Geoengineering: finding a voice for humanitarians

Geoengineering: finding a voice for humanitarians
20 August 2013
Geoengineering – the intentional manipulation of the global climate with techniques like dispersing sulphur particles in the upper atmosphere to deflect sunlight and cool the planet – raises two key questions from the humanitarian perspective:
* Will vulnerable people worldwide have a voice in geoengineering decisions?
* Will there be extra funding for humanitarian work in a geoengineered future? 
The probable answer to both is no
These are among the conclusions of a new working paper, Geoengineering and the humanitarian challenge, that is part of a series exploring the “ethics, politics and governance of climate engineering”, just published by a special coalition of scientific agencies. 
Its authors are Janot Mendler de Suarez of the Boston University Pardee Center for the Study of the Longer-Range Future, and Bidisha Banerjee and Dr Pablo Suarez of the Climate Centre.
They suggest three core strategies to address the challenges represented by geoengineering: learning, preparing and preventing
These would be intended to help redirect what may be geoengineering’s “externalities” – its costs to people who did not elect to be part of it. 
The paper argues that “we should…identify the subsistence farmer’s likely costs due to crop failure as a result of solar radiation management (SRM) and research these costs as much as benefits such as climate stabilization are researched” by developed nations.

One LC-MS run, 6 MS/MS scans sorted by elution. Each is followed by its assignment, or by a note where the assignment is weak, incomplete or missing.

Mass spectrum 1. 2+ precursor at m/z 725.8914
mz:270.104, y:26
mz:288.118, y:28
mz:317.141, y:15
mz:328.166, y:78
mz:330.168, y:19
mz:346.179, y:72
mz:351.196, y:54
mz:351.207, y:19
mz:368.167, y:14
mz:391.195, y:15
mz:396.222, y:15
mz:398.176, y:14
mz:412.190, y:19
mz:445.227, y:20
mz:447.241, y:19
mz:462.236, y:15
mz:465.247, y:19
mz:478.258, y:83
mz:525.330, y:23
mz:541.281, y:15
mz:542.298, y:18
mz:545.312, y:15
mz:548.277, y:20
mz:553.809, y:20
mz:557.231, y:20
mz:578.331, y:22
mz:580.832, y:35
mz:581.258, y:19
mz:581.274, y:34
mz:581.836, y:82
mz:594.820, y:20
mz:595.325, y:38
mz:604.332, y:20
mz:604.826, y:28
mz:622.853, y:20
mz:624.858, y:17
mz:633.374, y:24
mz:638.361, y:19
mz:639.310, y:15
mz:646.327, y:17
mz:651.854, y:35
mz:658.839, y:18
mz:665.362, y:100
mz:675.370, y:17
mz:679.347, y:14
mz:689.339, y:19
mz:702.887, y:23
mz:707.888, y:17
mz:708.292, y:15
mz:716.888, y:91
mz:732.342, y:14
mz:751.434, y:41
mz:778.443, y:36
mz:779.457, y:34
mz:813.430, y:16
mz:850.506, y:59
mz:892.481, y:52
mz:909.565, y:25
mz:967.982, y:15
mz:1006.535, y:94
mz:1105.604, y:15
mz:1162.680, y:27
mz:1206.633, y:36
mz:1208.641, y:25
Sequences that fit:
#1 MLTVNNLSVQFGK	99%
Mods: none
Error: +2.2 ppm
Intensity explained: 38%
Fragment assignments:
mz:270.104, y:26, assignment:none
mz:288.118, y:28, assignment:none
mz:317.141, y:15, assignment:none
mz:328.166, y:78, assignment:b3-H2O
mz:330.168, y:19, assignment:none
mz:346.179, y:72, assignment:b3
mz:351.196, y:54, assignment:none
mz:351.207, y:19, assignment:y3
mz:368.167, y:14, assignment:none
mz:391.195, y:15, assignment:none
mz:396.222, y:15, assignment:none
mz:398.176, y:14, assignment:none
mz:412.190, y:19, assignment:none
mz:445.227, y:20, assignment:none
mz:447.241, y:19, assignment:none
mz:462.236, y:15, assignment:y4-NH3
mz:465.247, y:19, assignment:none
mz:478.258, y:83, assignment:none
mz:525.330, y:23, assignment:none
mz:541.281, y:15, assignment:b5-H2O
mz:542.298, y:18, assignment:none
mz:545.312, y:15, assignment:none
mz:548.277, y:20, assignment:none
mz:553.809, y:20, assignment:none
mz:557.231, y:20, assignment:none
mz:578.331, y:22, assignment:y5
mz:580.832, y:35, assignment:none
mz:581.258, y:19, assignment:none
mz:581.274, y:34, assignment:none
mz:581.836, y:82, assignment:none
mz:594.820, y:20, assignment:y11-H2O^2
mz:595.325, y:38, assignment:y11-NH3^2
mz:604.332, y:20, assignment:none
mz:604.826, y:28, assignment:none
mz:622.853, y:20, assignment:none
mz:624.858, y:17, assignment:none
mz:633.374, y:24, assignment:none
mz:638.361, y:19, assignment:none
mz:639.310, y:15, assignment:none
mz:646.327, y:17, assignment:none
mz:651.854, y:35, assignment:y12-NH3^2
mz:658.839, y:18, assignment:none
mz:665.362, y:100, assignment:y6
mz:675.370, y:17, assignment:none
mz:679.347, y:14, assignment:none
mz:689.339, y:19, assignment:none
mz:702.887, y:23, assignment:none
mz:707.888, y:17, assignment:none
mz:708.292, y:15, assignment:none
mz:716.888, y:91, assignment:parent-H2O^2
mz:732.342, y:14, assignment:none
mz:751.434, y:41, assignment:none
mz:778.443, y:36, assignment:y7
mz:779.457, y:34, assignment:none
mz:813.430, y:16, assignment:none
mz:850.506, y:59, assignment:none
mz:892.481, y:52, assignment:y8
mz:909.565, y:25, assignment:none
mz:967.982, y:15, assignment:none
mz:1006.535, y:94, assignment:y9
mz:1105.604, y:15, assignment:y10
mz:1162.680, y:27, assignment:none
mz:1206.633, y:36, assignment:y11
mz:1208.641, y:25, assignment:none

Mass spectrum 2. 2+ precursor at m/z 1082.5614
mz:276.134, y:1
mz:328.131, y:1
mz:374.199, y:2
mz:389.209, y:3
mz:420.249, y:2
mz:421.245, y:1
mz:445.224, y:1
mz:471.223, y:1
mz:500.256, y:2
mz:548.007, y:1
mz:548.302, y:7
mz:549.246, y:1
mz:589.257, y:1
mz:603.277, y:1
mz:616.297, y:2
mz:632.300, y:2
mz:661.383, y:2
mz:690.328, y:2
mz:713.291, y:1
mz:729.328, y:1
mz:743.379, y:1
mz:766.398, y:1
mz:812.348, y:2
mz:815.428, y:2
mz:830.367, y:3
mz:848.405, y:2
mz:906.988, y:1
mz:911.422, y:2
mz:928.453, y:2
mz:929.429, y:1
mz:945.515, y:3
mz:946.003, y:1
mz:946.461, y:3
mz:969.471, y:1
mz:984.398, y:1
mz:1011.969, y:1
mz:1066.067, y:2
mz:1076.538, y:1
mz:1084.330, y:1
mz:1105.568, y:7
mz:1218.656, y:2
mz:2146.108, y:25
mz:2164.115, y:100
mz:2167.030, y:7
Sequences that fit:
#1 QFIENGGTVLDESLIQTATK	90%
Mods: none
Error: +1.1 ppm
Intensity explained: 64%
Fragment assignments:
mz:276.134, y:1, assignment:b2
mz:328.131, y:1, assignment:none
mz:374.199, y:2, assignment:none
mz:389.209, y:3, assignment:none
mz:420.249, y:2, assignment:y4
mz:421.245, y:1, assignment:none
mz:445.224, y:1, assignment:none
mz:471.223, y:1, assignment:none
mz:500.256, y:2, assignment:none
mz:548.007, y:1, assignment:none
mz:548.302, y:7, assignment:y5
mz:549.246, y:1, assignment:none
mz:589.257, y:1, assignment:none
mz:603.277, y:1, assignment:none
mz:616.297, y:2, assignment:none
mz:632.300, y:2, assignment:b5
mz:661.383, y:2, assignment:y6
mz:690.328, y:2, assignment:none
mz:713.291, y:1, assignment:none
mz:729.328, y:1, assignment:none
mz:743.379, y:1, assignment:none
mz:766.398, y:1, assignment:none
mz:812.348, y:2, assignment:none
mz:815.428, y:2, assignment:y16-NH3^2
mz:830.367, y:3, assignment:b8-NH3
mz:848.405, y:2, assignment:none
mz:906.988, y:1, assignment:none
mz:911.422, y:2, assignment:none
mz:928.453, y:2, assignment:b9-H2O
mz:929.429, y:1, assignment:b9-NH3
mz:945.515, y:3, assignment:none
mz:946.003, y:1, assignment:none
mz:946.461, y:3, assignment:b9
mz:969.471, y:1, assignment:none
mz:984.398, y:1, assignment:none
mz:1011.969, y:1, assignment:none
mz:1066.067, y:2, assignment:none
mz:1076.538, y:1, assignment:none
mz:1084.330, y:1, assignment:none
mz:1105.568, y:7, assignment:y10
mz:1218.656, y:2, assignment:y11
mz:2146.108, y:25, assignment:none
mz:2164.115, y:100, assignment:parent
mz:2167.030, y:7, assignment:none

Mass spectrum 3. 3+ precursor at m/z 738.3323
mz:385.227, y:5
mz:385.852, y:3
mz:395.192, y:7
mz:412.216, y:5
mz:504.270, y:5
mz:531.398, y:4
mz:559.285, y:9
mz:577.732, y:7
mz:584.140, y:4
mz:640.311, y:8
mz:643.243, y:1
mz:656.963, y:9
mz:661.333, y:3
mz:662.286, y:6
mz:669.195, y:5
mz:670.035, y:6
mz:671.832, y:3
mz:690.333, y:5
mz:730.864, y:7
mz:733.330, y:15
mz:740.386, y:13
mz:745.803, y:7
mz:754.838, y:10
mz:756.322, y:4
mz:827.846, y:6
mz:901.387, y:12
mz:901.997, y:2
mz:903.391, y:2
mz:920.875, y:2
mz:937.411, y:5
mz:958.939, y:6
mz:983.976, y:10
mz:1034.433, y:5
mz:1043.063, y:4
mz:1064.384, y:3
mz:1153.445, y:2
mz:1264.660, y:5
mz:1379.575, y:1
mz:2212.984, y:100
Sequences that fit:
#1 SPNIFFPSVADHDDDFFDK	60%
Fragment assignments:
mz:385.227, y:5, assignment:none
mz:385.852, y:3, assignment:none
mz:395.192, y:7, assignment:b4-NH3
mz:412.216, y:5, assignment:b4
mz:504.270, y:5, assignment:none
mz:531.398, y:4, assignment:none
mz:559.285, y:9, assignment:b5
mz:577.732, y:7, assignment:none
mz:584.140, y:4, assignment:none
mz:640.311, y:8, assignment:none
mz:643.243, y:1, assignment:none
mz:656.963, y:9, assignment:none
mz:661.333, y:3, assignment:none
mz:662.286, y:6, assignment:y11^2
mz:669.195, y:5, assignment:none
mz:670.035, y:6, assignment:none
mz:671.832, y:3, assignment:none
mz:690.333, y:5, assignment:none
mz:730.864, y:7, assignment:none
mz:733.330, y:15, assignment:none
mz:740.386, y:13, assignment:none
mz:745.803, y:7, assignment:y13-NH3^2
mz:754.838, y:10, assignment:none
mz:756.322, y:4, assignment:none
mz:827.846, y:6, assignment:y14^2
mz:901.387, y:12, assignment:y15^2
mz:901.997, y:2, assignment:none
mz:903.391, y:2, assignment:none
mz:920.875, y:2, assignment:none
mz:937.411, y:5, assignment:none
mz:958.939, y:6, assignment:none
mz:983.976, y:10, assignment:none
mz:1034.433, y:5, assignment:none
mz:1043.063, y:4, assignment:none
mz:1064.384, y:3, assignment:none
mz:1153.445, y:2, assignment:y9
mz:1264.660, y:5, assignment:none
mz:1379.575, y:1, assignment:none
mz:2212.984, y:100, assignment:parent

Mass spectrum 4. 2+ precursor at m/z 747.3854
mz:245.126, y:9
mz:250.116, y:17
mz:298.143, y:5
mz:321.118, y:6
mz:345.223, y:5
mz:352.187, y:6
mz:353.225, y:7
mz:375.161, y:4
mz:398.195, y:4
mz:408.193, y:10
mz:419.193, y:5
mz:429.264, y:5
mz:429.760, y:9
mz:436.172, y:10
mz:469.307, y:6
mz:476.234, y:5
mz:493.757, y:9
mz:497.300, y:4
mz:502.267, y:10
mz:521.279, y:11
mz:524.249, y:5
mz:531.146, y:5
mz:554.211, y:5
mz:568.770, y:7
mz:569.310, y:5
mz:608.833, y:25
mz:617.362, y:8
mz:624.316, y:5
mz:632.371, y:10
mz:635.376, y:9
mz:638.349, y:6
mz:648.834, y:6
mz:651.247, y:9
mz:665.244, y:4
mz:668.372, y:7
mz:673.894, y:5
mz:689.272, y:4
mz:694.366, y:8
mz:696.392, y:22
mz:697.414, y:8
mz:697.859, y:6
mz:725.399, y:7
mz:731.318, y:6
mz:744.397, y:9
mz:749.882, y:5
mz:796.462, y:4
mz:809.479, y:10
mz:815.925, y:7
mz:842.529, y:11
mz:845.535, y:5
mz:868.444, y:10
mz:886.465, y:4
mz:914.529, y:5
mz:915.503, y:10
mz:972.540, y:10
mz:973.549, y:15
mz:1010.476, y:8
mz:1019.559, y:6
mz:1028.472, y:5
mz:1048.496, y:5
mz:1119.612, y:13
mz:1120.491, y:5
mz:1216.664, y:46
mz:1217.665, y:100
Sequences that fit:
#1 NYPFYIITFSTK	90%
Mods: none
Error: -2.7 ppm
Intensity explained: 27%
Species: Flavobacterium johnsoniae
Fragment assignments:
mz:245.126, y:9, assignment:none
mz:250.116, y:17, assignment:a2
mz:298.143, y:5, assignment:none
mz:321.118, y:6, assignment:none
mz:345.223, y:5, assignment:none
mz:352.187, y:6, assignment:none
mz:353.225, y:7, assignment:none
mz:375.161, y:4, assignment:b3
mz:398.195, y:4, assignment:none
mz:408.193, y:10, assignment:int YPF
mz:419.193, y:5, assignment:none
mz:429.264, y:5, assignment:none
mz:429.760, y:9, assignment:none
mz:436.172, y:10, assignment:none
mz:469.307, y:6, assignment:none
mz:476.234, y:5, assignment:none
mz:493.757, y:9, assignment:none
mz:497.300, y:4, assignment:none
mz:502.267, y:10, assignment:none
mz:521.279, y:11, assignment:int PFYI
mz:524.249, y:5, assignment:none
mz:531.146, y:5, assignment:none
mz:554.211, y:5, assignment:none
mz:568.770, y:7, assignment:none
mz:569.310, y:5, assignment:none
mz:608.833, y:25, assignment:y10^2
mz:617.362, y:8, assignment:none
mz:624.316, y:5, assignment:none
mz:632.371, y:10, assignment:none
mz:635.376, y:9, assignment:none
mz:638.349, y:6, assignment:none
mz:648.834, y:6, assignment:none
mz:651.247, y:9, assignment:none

In the “preparing” phase, if the risk of negative consequences is deemed high, subsistence farmers should be supported in reducing likely costs such as crop failure – a suggestion the paper says is particularly directed at policy-makers and the humanitarian sector.
In “preventing”, mechanisms need to be established that either prevent costs being successfully transferred as externalities altogether and/or internalize them to those enjoying benefits from geoengineering. 
‘Realistically pessimistic’
“We are very concerned that as humanitarians, the Red Cross Red Crescent, the UN system, Oxfam and many others will have to change the nature of their work in a geoengineered planet,” Dr Suarez said in a panel discussion with Jeff Tollefson, US correspondent of Nature magazine, held to coincide with the launch the working paper.
“And we just won’t have what it takes.”
Describing himself as “realistically pessimistic” about geoengineering, Dr Suarez – Climate Centre Associate Director for Research and Innovation – said past experience suggested that “when things can go wrong for a group, actions taken by some to deal with the likely shock protects them at the expense of the others.” 
The authors argue that disproportionate impacts on the more vulnerable are “highly probable” in a geoengineered climate. 
If decisions are made to deploy SRM for the benefit of some people in the world while causing others to suffer, this would represent a humanitarian “externality” and must be addressed as such.
The Climate Centre’s involvement with the rapidly expanding topic of geoengineering, detailed in its 2012 annual report, included several presentations, as well as engagement with global thinking such as follow-up to reports by the UK Royal Society and the 2010 Asilomar International Conference on Climate Intervention Technologies
Library photo at left shows heat given off by the Earth’s surface and at right sunlight is reflected back out to space by oceans, land, clouds and aerosols. Scientists have yet to understand how geoengineering might negatively impact vulnerable people.
(Photo: Tom Bridgman/NASA-Goddard Space Flight Center 

Scientific Visualization Studio)